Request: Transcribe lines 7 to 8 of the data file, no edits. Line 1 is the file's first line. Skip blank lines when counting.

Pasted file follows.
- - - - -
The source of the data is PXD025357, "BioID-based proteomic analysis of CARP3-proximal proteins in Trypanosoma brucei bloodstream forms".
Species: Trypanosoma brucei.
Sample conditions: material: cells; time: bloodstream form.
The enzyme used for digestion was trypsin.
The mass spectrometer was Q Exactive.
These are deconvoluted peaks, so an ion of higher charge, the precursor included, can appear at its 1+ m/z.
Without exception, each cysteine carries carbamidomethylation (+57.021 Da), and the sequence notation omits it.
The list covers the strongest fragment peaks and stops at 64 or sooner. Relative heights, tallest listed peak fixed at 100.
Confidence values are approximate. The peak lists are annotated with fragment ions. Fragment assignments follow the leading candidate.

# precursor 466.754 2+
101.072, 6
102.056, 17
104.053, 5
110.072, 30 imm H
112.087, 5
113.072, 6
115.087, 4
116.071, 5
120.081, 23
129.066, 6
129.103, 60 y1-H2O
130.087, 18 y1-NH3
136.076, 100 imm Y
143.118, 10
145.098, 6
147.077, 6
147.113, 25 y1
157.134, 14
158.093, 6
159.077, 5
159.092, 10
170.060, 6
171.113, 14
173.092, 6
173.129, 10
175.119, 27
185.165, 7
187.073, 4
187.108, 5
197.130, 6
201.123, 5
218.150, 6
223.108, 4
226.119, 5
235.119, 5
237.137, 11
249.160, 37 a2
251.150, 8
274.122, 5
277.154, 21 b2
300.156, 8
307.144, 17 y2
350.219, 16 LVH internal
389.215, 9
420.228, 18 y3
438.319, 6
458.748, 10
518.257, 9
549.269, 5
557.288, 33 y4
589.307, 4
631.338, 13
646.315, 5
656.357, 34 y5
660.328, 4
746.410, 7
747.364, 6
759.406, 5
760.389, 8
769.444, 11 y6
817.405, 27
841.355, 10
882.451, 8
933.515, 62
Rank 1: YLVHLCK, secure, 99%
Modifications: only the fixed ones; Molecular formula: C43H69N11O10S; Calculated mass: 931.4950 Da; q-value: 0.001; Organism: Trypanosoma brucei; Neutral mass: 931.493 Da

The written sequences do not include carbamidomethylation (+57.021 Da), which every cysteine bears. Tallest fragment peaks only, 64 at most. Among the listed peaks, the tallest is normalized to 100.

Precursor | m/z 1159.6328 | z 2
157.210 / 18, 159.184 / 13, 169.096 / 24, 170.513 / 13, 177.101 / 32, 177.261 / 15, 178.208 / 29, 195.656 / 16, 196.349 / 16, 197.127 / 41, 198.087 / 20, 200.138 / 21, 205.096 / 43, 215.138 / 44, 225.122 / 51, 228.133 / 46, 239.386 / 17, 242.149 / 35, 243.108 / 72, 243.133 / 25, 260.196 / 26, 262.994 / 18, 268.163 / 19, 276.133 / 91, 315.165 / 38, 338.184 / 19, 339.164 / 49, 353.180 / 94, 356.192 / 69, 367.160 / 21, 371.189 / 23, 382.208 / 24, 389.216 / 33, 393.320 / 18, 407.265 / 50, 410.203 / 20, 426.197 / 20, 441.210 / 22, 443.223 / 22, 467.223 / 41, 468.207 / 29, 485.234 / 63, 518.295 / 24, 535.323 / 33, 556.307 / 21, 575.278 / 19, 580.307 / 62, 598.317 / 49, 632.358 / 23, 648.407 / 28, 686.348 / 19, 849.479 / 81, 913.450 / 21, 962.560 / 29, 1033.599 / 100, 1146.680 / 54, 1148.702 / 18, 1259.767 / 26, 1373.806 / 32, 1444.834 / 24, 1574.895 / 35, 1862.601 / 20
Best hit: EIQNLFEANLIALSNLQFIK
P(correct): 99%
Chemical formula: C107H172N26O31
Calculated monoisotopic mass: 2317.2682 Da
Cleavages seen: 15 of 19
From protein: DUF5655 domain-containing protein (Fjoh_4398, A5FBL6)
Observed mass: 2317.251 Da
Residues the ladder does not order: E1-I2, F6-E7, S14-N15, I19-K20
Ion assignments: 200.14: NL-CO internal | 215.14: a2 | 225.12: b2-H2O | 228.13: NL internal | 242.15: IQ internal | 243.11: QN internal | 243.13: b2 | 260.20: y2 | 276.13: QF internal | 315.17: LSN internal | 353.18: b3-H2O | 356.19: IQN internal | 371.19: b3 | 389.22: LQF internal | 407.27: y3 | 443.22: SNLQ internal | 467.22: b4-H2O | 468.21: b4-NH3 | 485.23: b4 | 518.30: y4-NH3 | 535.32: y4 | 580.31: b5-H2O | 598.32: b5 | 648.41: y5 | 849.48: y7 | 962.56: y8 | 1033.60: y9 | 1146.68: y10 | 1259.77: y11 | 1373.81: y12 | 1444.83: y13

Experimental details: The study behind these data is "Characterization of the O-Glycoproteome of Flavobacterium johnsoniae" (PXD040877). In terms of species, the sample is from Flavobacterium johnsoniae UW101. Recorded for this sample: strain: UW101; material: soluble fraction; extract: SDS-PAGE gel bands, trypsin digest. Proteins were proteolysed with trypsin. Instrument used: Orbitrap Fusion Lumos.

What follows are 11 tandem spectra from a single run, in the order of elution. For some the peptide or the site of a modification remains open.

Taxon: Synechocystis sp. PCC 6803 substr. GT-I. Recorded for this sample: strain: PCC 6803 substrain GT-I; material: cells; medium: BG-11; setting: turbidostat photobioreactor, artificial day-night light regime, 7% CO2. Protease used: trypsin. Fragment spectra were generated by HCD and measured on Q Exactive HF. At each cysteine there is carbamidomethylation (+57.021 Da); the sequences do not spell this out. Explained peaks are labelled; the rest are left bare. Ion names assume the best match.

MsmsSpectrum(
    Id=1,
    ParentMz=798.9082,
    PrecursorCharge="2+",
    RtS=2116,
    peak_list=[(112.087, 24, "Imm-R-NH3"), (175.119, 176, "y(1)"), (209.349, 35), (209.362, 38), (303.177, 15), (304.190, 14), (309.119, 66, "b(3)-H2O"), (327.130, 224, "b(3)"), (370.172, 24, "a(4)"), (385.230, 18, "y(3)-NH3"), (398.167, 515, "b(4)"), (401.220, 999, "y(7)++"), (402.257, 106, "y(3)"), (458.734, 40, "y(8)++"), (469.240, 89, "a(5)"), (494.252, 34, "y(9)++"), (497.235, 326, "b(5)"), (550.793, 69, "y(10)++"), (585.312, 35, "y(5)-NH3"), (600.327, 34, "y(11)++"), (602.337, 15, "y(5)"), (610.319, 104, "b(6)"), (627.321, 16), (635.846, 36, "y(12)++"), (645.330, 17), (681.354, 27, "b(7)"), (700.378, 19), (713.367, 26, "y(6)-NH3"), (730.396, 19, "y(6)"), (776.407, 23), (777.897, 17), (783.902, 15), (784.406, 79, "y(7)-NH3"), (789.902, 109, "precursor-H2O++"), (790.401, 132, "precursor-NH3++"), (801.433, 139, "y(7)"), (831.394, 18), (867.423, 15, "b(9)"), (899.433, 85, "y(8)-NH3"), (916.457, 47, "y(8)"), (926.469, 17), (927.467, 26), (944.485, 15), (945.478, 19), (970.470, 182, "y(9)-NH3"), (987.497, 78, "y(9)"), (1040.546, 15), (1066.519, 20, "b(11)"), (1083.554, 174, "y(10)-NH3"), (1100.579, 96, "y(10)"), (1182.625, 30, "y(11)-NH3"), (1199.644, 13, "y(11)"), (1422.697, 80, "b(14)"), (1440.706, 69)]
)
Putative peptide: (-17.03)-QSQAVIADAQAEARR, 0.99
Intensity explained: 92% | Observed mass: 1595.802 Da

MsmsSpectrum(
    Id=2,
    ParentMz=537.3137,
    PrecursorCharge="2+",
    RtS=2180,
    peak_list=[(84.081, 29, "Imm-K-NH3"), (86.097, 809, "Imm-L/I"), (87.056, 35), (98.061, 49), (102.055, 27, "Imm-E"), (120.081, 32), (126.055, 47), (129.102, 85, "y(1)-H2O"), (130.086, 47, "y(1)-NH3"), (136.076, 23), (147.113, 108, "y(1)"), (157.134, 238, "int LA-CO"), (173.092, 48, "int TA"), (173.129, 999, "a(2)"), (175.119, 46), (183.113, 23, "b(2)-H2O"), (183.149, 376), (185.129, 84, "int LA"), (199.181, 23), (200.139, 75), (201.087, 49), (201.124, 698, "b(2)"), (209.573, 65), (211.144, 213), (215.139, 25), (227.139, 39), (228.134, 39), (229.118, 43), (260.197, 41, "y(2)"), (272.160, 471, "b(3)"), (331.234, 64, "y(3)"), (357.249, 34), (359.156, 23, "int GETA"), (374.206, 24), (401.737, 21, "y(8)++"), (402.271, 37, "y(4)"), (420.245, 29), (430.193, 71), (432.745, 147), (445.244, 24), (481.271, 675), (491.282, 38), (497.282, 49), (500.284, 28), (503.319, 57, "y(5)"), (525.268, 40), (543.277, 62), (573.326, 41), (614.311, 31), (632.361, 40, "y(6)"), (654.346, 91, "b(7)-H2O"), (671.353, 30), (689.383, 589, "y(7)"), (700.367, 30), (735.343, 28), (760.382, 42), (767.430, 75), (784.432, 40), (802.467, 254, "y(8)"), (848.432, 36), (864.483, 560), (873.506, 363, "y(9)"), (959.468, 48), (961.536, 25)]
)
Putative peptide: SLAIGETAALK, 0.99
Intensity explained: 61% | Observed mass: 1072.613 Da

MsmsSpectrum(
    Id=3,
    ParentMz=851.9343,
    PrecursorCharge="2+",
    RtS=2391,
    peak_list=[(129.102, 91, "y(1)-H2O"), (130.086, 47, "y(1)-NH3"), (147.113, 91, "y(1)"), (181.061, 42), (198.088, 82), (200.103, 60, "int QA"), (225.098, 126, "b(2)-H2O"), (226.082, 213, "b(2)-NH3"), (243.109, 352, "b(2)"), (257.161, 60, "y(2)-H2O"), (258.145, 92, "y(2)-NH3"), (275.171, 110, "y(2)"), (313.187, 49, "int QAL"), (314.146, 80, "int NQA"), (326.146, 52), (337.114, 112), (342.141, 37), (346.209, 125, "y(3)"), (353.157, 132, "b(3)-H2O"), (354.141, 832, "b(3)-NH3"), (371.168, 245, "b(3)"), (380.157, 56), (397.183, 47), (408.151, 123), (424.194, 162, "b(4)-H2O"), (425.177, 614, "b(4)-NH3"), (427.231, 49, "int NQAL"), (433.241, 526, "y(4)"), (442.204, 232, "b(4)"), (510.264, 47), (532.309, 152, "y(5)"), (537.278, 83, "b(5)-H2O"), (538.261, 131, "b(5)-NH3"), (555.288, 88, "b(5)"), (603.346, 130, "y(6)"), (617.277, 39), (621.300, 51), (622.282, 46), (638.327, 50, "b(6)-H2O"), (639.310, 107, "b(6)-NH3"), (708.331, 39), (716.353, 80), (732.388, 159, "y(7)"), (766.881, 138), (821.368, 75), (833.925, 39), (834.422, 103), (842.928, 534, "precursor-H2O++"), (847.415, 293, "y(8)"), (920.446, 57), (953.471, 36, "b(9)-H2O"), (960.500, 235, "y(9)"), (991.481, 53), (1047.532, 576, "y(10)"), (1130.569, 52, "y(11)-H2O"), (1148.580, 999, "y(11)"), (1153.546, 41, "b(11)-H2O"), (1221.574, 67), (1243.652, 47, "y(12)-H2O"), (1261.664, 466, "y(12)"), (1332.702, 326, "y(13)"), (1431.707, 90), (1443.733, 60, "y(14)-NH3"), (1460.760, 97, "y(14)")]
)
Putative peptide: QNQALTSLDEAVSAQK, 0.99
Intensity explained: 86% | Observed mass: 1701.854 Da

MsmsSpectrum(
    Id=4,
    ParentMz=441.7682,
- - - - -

Without exception, each cysteine carries carbamidomethylation (+57.021 Da), and the sequence notation omits it.
The list covers the strongest fragment peaks and stops at 64 or sooner. Relative heights, tallest listed peak fixed at 100.